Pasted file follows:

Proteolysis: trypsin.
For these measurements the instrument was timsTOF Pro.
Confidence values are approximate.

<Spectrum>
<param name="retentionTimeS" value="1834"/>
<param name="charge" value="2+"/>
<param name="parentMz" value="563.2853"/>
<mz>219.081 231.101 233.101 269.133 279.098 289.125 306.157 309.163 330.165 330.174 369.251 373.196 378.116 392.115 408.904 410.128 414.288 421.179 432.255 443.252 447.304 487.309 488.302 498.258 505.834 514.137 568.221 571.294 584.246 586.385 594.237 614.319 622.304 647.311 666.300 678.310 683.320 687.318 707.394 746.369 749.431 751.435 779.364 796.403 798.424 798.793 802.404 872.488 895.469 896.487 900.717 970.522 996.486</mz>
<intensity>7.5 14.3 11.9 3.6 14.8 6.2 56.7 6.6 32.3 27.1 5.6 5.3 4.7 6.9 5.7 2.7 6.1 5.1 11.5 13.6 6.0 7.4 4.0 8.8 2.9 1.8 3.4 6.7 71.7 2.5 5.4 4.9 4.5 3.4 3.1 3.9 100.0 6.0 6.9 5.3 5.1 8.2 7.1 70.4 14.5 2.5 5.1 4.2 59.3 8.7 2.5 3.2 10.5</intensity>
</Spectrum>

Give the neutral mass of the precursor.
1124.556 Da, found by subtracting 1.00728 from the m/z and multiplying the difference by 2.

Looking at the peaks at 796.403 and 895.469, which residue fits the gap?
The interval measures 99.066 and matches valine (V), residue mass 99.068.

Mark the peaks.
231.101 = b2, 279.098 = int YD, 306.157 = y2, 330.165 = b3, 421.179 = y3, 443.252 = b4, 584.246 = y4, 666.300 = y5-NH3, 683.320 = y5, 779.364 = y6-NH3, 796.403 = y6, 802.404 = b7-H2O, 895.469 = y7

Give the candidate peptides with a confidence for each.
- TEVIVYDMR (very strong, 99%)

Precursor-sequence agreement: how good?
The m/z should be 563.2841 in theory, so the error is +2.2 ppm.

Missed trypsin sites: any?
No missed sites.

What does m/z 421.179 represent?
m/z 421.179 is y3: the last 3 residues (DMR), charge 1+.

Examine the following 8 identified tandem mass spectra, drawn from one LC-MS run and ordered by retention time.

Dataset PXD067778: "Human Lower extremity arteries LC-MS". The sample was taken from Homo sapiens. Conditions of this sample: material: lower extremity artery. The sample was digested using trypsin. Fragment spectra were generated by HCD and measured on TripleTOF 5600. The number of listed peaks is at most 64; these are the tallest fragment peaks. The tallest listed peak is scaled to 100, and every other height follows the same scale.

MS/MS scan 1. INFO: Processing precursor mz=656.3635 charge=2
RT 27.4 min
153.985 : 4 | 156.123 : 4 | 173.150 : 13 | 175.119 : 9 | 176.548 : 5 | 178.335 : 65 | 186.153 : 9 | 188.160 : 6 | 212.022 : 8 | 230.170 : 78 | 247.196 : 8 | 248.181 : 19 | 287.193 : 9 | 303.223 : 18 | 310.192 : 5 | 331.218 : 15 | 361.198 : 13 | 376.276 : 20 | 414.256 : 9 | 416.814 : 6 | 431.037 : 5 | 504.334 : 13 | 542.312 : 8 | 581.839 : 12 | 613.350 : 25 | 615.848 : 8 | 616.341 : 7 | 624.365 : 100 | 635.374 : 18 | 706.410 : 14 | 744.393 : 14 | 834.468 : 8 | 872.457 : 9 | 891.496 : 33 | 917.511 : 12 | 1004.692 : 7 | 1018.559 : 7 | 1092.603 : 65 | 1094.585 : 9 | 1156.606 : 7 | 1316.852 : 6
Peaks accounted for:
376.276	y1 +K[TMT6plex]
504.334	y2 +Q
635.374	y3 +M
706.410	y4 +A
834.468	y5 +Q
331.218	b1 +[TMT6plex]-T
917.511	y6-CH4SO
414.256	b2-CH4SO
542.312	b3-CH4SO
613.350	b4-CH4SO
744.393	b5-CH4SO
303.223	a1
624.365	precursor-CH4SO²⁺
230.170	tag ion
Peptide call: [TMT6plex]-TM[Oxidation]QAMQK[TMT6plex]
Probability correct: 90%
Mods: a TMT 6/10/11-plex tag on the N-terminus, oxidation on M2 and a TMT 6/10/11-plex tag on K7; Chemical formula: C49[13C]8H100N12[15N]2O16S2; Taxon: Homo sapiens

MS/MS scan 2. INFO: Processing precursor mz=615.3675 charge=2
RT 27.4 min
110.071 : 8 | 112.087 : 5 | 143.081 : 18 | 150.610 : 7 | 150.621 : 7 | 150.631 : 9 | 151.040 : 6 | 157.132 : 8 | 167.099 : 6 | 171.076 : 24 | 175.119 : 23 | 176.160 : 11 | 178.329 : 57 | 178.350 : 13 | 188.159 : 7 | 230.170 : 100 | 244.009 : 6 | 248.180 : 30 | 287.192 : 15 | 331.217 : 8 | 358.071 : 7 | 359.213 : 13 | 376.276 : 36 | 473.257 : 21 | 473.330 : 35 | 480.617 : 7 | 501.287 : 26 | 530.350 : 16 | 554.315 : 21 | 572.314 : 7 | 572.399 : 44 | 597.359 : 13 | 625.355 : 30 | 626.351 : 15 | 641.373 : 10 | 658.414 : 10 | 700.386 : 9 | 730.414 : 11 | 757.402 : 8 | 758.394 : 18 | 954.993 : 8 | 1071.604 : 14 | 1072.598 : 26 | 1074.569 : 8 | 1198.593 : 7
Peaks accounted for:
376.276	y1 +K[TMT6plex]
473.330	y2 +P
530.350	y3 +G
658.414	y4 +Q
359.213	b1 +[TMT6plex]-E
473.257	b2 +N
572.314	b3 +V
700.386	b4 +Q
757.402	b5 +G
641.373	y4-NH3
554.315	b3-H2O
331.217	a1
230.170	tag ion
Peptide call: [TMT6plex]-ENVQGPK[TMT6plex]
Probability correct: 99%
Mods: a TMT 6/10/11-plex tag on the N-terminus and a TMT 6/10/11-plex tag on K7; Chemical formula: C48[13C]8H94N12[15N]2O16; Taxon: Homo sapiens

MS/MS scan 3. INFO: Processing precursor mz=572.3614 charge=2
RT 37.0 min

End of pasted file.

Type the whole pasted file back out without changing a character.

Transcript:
Proteolysis: trypsin.
For these measurements the instrument was timsTOF Pro.
Confidence values are approximate.

<Spectrum>
<param name="retentionTimeS" value="1834"/>
<param name="charge" value="2+"/>
<param name="parentMz" value="563.2853"/>
<mz>219.081 231.101 233.101 269.133 279.098 289.125 306.157 309.163 330.165 330.174 369.251 373.196 378.116 392.115 408.904 410.128 414.288 421.179 432.255 443.252 447.304 487.309 488.302 498.258 505.834 514.137 568.221 571.294 584.246 586.385 594.237 614.319 622.304 647.311 666.300 678.310 683.320 687.318 707.394 746.369 749.431 751.435 779.364 796.403 798.424 798.793 802.404 872.488 895.469 896.487 900.717 970.522 996.486</mz>
<intensity>7.5 14.3 11.9 3.6 14.8 6.2 56.7 6.6 32.3 27.1 5.6 5.3 4.7 6.9 5.7 2.7 6.1 5.1 11.5 13.6 6.0 7.4 4.0 8.8 2.9 1.8 3.4 6.7 71.7 2.5 5.4 4.9 4.5 3.4 3.1 3.9 100.0 6.0 6.9 5.3 5.1 8.2 7.1 70.4 14.5 2.5 5.1 4.2 59.3 8.7 2.5 3.2 10.5</intensity>
</Spectrum>

Give the neutral mass of the precursor.
1124.556 Da, found by subtracting 1.00728 from the m/z and multiplying the difference by 2.

Looking at the peaks at 796.403 and 895.469, which residue fits the gap?
The interval measures 99.066 and matches valine (V), residue mass 99.068.

Mark the peaks.
231.101 = b2, 279.098 = int YD, 306.157 = y2, 330.165 = b3, 421.179 = y3, 443.252 = b4, 584.246 = y4, 666.300 = y5-NH3, 683.320 = y5, 779.364 = y6-NH3, 796.403 = y6, 802.404 = b7-H2O, 895.469 = y7

Give the candidate peptides with a confidence for each.
- TEVIVYDMR (very strong, 99%)

Precursor-sequence agreement: how good?
The m/z should be 563.2841 in theory, so the error is +2.2 ppm.

Missed trypsin sites: any?
No missed sites.

What does m/z 421.179 represent?
m/z 421.179 is y3: the last 3 residues (DMR), charge 1+.

Examine the following 8 identified tandem mass spectra, drawn from one LC-MS run and ordered by retention time.

Dataset PXD067778: "Human Lower extremity arteries LC-MS". The sample was taken from Homo sapiens. Conditions of this sample: material: lower extremity artery. The sample was digested using trypsin. Fragment spectra were generated by HCD and measured on TripleTOF 5600. The number of listed peaks is at most 64; these are the tallest fragment peaks. The tallest listed peak is scaled to 100, and every other height follows the same scale.

MS/MS scan 1. INFO: Processing precursor mz=656.3635 charge=2
RT 27.4 min
153.985 : 4 | 156.123 : 4 | 173.150 : 13 | 175.119 : 9 | 176.548 : 5 | 178.335 : 65 | 186.153 : 9 | 188.160 : 6 | 212.022 : 8 | 230.170 : 78 | 247.196 : 8 | 248.181 : 19 | 287.193 : 9 | 303.223 : 18 | 310.192 : 5 | 331.218 : 15 | 361.198 : 13 | 376.276 : 20 | 414.256 : 9 | 416.814 : 6 | 431.037 : 5 | 504.334 : 13 | 542.312 : 8 | 581.839 : 12 | 613.350 : 25 | 615.848 : 8 | 616.341 : 7 | 624.365 : 100 | 635.374 : 18 | 706.410 : 14 | 744.393 : 14 | 834.468 : 8 | 872.457 : 9 | 891.496 : 33 | 917.511 : 12 | 1004.692 : 7 | 1018.559 : 7 | 1092.603 : 65 | 1094.585 : 9 | 1156.606 : 7 | 1316.852 : 6
Peaks accounted for:
376.276	y1 +K[TMT6plex]
504.334	y2 +Q
635.374	y3 +M
706.410	y4 +A
834.468	y5 +Q
331.218	b1 +[TMT6plex]-T
917.511	y6-CH4SO
414.256	b2-CH4SO
542.312	b3-CH4SO
613.350	b4-CH4SO
744.393	b5-CH4SO
303.223	a1
624.365	precursor-CH4SO²⁺
230.170	tag ion
Peptide call: [TMT6plex]-TM[Oxidation]QAMQK[TMT6plex]
Probability correct: 90%
Mods: a TMT 6/10/11-plex tag on the N-terminus, oxidation on M2 and a TMT 6/10/11-plex tag on K7; Chemical formula: C49[13C]8H100N12[15N]2O16S2; Taxon: Homo sapiens

MS/MS scan 2. INFO: Processing precursor mz=615.3675 charge=2
RT 27.4 min
110.071 : 8 | 112.087 : 5 | 143.081 : 18 | 150.610 : 7 | 150.621 : 7 | 150.631 : 9 | 151.040 : 6 | 157.132 : 8 | 167.099 : 6 | 171.076 : 24 | 175.119 : 23 | 176.160 : 11 | 178.329 : 57 | 178.350 : 13 | 188.159 : 7 | 230.170 : 100 | 244.009 : 6 | 248.180 : 30 | 287.192 : 15 | 331.217 : 8 | 358.071 : 7 | 359.213 : 13 | 376.276 : 36 | 473.257 : 21 | 473.330 : 35 | 480.617 : 7 | 501.287 : 26 | 530.350 : 16 | 554.315 : 21 | 572.314 : 7 | 572.399 : 44 | 597.359 : 13 | 625.355 : 30 | 626.351 : 15 | 641.373 : 10 | 658.414 : 10 | 700.386 : 9 | 730.414 : 11 | 757.402 : 8 | 758.394 : 18 | 954.993 : 8 | 1071.604 : 14 | 1072.598 : 26 | 1074.569 : 8 | 1198.593 : 7
Peaks accounted for:
376.276	y1 +K[TMT6plex]
473.330	y2 +P
530.350	y3 +G
658.414	y4 +Q
359.213	b1 +[TMT6plex]-E
473.257	b2 +N
572.314	b3 +V
700.386	b4 +Q
757.402	b5 +G
641.373	y4-NH3
554.315	b3-H2O
331.217	a1
230.170	tag ion
Peptide call: [TMT6plex]-ENVQGPK[TMT6plex]
Probability correct: 99%
Mods: a TMT 6/10/11-plex tag on the N-terminus and a TMT 6/10/11-plex tag on K7; Chemical formula: C48[13C]8H94N12[15N]2O16; Taxon: Homo sapiens

MS/MS scan 3. INFO: Processing precursor mz=572.3614 charge=2
RT 37.0 min